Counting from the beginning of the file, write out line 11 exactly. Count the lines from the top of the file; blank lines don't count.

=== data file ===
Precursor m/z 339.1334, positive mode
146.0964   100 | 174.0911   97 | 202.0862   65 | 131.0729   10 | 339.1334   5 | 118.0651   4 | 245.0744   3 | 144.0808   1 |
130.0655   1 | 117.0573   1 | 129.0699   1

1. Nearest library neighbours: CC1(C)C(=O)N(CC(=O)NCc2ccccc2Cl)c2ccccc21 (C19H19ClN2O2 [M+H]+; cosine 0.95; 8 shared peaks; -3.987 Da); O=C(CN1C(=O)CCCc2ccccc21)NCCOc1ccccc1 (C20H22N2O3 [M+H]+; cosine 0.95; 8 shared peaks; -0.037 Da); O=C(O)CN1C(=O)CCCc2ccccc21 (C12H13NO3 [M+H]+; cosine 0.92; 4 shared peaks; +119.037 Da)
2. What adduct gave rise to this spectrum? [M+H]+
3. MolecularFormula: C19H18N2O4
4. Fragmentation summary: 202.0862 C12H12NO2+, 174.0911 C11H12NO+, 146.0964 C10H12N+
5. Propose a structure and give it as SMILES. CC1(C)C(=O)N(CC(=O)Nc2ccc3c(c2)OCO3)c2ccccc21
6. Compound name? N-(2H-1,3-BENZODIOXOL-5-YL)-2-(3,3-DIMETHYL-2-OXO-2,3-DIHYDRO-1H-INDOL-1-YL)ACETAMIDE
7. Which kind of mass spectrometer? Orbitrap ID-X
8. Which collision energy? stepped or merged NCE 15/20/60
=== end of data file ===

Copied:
8. Which collision energy? stepped or merged NCE 15/20/60